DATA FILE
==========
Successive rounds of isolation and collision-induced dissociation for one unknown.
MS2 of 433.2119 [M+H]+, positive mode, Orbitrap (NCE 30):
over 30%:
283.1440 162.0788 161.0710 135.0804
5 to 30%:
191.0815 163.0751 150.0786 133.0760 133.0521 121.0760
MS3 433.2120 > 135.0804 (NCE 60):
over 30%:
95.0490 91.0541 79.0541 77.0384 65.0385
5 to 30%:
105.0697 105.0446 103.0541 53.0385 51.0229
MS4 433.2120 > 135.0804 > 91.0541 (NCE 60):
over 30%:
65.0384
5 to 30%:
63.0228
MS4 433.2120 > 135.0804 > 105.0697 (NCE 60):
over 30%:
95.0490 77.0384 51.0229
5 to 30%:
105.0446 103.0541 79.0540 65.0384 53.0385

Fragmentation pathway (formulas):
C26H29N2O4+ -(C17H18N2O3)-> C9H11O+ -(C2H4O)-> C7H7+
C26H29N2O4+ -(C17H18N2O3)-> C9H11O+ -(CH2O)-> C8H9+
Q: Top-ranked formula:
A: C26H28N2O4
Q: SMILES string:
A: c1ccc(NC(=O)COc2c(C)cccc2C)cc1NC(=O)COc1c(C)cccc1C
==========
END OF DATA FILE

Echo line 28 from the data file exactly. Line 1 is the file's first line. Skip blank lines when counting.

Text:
A: c1ccc(NC(=O)COc2c(C)cccc2C)cc1NC(=O)COc1c(C)cccc1C